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have been spiritually married a year but like many same sex couples they wanted more to be legally wednesday and it's a dream deferred. counties across alabama they refuse to issue same sex marriage licenses because of the boss chief justice moore. >> i'm not dictating who you love or don't love, i'm trying to say the law restricts who you marry in this state, no federal court can turn it otherwise and if they do where do they stop? >> reporter: despite the federal ruling declaring the state's ban on gay marriage unconstitutional on sunday night chief justice moore instructed probate judges to uphold alabama state law and not issue marriage licenses to same sex couples. >> i'm sworn to the constitution of alabama and support the constitution saying marriage will be between one man and one woman and i see no power in the federal government or united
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states supreme court for that matter to redefine the word marriage. >> reporter: judge moore's stand makes alabama the only state in the conservative south to defy the federal court on gay marriage. >> it's an embarrassment to the state and was the first time he was on the bench and doing it again. i hope he will learn their lesson this guy is not meant to be in public office. if he wants to be a preacher then go be a preacher but you cannot use the bible to interpret constitutional law. >> simply doesn't and is not recognized in the state according to our constitution. it's not very difficult. it disputes the social policy of our state. >> reporter: moore is not backing down and maybe he says not even for the supreme court itself if it eventually makes same sex marriage legal in all 50 states. >> i make the decision at that time. >> the state of alabama i proudly pronounce you married and in love you may kiss one another. >> reporter: however this plays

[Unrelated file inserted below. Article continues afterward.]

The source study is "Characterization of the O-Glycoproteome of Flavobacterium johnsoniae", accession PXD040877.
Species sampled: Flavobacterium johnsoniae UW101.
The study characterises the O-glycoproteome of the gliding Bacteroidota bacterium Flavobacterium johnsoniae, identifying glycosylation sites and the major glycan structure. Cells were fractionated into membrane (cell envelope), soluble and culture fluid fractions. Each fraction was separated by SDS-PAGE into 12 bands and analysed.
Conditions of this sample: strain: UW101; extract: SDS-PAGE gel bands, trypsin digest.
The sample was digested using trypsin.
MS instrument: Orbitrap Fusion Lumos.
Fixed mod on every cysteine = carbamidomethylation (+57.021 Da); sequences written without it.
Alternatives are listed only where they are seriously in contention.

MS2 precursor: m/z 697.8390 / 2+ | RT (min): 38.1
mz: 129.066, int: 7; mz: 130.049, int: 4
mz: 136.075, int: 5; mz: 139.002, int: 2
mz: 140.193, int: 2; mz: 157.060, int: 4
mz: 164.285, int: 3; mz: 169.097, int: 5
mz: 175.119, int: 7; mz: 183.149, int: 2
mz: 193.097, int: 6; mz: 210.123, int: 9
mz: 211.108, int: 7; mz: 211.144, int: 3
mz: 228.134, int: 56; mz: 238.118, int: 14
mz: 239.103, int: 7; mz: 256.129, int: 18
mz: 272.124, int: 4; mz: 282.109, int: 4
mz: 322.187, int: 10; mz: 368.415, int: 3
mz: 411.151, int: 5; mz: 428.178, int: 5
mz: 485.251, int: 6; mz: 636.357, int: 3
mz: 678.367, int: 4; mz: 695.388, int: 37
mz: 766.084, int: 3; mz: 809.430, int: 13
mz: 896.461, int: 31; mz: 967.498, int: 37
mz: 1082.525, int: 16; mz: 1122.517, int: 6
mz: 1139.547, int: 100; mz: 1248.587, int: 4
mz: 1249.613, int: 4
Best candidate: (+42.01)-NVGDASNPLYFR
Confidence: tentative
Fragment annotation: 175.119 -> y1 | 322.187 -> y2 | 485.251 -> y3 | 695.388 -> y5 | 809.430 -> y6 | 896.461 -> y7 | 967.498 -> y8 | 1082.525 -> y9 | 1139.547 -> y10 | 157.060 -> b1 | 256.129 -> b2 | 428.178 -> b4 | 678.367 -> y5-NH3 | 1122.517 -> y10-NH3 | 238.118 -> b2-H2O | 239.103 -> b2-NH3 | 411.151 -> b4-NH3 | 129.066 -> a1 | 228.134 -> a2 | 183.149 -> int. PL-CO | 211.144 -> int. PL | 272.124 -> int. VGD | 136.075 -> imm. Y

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out for newly wednesdays life just got a little sweeter and it's hard to argue with that. christof with al jazeera, montgomery alabama. you can see the report on america tonight at 10:00 eastern time 7:00 pacific. now to the weather, cold extremely cold temperatures for the northeast and here is metrologist nicole mitchell. the story over the next few days is not snow but temperatures especially the cold temperatures as we get into the northeast, we had the front come through and behind that between a new area of high pressure and the low that is has moved out that really causes a pressure gradient of high winds coming from canada but all that cold air funneling in so that is going to be pretty significant for us as we get into tomorrow morning. some of those temperatures 10-20 degrees below average but with that wind that i was mentioning that is going to put the wind chills well below 0 especially in places like north carolina in--